Endangered turtle returns to the wild after lifesaving care

Endangered turtle returns to the wild after lifesaving care

An endangered Green Turtle returned to the ocean today, nearly four months after losing a flipper to a life-threatening fishing line injury.

The juvenile turtle completed a remarkable recovery, splashing back into the water outside Sydney Headlands thanks to a joint operation by Taronga Wildlife Hospital and Sydney Water Police.

Nicknamed ‘Catherine’ by hospital staff, the turtle was released with a small satellite tracker attached to her shell that Taronga researchers hope will help unlock the secret migration habitats of marine turtles.

“It was amazing to see this beautiful creature spreading her flippers in the wild again and know that she will also contribute to our understanding and conservation of her endangered species,” said Taronga Wildlife Hospital Manager, Libby Hall.

“This period of a juvenile turtle’s life is known as ‘The Lost Years’, as we really don’t know where they migrate. It’s astonishing that these creatures have been on our planet for over 200 million years, but there’s still so much we don’t know about them. We need to learn where they are travelling so we can better protect this important habitat.”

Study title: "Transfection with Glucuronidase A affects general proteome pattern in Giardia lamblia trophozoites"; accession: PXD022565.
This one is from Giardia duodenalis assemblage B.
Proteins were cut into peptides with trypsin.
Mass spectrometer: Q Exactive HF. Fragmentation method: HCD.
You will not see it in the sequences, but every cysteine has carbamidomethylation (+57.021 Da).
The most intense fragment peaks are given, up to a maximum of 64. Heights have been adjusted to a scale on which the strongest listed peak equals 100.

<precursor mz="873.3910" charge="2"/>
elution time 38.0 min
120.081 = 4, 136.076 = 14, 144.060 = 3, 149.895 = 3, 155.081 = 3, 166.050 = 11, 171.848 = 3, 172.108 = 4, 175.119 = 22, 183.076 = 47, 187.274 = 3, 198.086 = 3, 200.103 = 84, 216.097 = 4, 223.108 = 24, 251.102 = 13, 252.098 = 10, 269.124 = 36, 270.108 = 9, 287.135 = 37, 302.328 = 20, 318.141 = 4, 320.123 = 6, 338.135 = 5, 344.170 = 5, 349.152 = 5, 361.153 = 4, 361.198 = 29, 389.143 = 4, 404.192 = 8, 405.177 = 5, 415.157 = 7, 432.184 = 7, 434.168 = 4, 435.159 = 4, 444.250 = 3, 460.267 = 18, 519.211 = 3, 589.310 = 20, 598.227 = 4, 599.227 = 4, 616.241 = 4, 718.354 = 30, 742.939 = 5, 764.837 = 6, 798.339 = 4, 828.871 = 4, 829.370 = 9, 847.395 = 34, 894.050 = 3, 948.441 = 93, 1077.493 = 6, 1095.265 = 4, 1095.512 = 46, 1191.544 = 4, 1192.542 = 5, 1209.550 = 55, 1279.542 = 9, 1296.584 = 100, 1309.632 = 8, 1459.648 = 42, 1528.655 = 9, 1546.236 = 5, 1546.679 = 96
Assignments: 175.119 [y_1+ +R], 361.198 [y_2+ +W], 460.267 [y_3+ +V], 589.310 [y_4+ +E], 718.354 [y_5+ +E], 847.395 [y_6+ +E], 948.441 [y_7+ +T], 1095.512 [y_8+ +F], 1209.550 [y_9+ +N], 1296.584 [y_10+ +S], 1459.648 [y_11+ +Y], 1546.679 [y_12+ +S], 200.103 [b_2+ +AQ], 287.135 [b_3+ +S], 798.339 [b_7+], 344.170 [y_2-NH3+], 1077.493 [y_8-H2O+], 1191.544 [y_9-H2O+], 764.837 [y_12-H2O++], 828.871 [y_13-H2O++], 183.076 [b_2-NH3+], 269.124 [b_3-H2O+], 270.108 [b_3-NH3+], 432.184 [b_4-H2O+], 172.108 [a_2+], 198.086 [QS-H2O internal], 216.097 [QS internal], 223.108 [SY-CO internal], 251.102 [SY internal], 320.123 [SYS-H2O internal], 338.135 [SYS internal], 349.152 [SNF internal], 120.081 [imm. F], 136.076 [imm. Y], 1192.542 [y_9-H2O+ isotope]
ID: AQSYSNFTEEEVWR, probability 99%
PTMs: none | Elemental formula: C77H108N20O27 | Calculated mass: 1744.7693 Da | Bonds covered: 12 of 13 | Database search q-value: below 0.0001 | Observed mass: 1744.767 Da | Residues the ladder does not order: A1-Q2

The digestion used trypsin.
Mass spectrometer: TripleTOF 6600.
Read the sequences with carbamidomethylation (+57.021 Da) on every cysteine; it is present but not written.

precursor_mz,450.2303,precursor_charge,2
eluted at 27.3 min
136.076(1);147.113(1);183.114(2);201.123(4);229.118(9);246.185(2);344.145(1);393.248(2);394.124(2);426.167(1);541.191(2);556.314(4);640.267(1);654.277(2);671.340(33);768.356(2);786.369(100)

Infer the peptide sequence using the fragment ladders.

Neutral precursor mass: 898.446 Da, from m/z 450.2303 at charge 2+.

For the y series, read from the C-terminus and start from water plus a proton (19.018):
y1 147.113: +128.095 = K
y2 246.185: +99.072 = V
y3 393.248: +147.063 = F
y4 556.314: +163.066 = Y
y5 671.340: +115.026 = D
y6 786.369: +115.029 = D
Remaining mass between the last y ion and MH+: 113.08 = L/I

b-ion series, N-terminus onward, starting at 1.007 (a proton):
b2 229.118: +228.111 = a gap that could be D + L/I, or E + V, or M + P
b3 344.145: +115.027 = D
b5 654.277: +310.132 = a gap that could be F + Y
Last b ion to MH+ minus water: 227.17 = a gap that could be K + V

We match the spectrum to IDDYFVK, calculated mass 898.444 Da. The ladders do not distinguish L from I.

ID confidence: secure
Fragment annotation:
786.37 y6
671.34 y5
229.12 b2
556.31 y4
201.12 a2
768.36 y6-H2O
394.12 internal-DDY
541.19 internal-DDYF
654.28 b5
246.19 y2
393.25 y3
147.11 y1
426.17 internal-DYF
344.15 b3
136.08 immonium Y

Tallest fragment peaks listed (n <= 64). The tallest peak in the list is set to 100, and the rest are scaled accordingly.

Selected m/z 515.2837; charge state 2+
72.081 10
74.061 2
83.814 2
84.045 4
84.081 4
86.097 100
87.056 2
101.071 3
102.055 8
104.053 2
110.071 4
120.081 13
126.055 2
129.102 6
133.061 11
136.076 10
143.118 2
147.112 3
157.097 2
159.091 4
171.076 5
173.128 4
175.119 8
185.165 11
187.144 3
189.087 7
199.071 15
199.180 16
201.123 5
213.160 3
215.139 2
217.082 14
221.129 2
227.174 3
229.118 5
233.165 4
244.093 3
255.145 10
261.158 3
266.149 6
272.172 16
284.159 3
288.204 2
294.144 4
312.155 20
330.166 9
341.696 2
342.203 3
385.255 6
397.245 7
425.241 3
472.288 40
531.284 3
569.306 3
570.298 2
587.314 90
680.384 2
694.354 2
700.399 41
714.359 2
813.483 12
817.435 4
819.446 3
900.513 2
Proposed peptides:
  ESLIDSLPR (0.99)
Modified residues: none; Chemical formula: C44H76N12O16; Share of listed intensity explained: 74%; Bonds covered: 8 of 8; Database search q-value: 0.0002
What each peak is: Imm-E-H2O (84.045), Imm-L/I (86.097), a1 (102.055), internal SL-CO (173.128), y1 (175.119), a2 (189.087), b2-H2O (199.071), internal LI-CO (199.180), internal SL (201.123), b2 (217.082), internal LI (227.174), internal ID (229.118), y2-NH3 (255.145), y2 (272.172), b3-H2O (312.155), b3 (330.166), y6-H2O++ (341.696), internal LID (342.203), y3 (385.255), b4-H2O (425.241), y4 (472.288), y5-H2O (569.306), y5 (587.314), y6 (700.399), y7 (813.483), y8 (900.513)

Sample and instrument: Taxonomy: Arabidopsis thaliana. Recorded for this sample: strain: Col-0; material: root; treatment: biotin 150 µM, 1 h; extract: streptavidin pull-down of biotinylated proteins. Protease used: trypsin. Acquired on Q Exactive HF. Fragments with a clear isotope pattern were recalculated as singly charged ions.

Catherine was brought to Taronga for lifesaving care in July, after being found floating in the water near Catherine Hill Bay with fishing line wrapped around her left front flipper.

“It had almost completely severed the flipper and she also had fishing line coming out of her mouth,” said Libby.

The flipper couldn’t be saved, but Catherine bounced back after months of intensive care. She moved into a larger pool in late October as part of her rehabilitation, showing hospital staff that she could swim strongly and find food despite her missing limb.

“She’s got two big back flippers that she uses to do all her manoeuvring and she’s managing to manipulate food really well with her remaining front flipper. Hopefully she’ll grow up to become a healthy, adult turtle and continue to explore our oceans for many years to come,” said Libby.

Libby said Catherine’s story was a timely reminder for people to properly dispose of fishing line and rubbish and avoid single use plastics.

“Most of the turtles we see at the hospital have been injured by marine debris. Catherine was one of the lucky ones, but a great many marine creatures die after swallowing plastic or becoming entangled in fishing line,” she said.

Taronga Wildlife Hospital cares for and treats up to 1,000 injured or orphaned native animals every year, including wombats, wallabies, possums, echidnas, birds and sea turtles.